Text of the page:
Revision as of 03:22, 16 October 2014 by G.Livermore (Talk | contribs)

Cornell iGEM

web stats

Project Background

Health Risks

Nickel, is a natural element that constitutes approximately 0.009% of the earth's crust. Nickel sulfides, silicates and oxides are commonly used in mining and natural resources [EPA paper, source 2]. The most common nickel sulfide mineral is pentlandite [(NiFe)9S8] accounts for the majority of nickel produced globally [source 4,5]. Domestic nickel production comes from the smelting of natural nickel ores, refining nickel matte, an impure metallic sulfide product from smelting of sulfides of metal ores, reclamation of nickel metal from nickel based or non-nickel based scrap metal, including salvaged machinery, sheet metal, aircraft and other vehicular parts and discarded consumer goods such as batteries.

Nickel compounds are used in construction, mining, smelting, electrical equipment manufacturing, and battery and fuel cell production, among numerous other materials. During construction, there is a high risk for nickel contamination. They can also make their way into the household through ceramics since they often form the bond between enamel and iron.

Nickel compounds are so toxic because they are highly resistant to corrosion and oxidation in air and aqueous environments; they are resistant to corrosion by organic acids and exposure to chlorine, fluorine, hydrogen chloride and molten salts.

Est. average daily dietary intake is 0.1-0.3 mg/day [AUS sources 7,8] Less than 0.2 mg/day of which is consumed via food and 5-25 ug/day from water [AUS source 4]. Dermal exposure is one of the most common routes of exposure and even low levels of exposure may cause nickel allergic dermatitis. [AUS sources 16-18]

Common Effects:[1]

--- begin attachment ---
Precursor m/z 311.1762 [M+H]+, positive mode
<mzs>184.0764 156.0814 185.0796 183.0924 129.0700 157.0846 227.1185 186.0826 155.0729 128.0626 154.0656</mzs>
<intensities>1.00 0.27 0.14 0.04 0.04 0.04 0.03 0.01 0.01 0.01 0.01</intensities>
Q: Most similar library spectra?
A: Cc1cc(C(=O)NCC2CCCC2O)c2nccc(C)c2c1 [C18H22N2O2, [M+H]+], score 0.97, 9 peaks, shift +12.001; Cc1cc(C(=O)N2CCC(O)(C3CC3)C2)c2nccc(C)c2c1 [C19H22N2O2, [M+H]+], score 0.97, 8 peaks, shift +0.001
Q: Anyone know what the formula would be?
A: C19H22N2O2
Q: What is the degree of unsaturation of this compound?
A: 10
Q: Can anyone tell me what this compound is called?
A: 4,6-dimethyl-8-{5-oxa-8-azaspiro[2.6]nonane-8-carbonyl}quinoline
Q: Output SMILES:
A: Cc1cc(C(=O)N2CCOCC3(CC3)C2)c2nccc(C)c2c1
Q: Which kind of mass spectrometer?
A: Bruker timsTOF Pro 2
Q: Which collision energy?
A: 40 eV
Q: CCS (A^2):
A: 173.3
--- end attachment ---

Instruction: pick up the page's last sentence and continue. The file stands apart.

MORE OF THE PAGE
• Gastrointestinal distress like: nausea, vomiting, and diarrhea
  • Dermatitis (eczema like effects: rash, itchiness)
  • Neurological effects
  • Nickel specific asthma
Extreme Cases:
  • Coma
  • Death

Case Study

Sampleton, New South Wales, Australia:In 2004 Sampleton, New South Wales, Australia observed a huge spike in nickel concentration in their drinking water. (See graph) Although scientists don't know the exact reasons for how nickel concentrations increased so dramatically, as shown in figure 1, they hypothesize that it could be the result of a natural reduction of flow rate during a period of drought and the subsequent introduction of mine water into the drinking water supply. Overall fluctuations of nickel concentrations over the three years were attributed to natural dilution and changes in demands of water.

The Australian Drinking Water Guidelines mandates a safety threshold of 0.02 mg Ni/L water, a value that is based on 70 kg (154 lbs) average body weight, 2 L water consumed daily and 1000 as the safety factor to account for uncertainty of extending animal study results to humans. The residents of Sampleton are assumed to have a similar diet to the rest of Australia's population so that the results of the study can be extended to the whole country. The study also assumed that the entire population of Sampleton was nickel-sensitive. This would lead to a lower Lowest Observed Adverse Effect Level (LOAEL) and set stricter limit for tolerable mean nickel concentrations. The result of the study showed that the mean nickel concentration, 0.03 mg/L with a 95% confidence interval of 0.02-0.04 mg/L, is only approximately 7% of the LOAEL. Thus the mean nickel concentration in drinking water in Sampleton appears to have no health risks.

Although no real risks were detected, the town implemented increased surveillance of nickel concentrations and made plans to use alternative sources to supplement drinking water supplies during droughts. This study shows the importance of continued vigilance in maintaining high water quality standards at all times, had the concentration of nickel increased past the LOAEL, health effects could have been more drastic. [2]

[2]Alam, Noore, Stephen J. Corbett, and Helen C. Ptolemy. "Environmental Health Risk Assessment of Nickel Contamination of Drinking Water in a County Town in NSW." NSW Public Health Bulletin (2008): n. pag. Web. .

Current Remediation Techniques

Cyclic electrowinning/precipitation (CEP) : use of electrical current to transform positively charged metal cations into a stable, solid state where they can be easily separated from water and removed.
Drawback: concentration of cations must be high (threshold of 100 ppm)

Chemical precipitation: use of hydroxides and sulfides to precipitate cations.
  1. Well-established, many available chemicals and equipment
  2. Convenient, self-operating and low-maintenance due to closed system nature

  1. Formation of toxic sludge from precipitate, which is environmentally and economically costly to remove
  2. Requires extra flocculation/coagulation due to precipitation
  3. Each metal has a distinct pH for optimum precipitation
  4. Corrosive chemicals increases safety concerns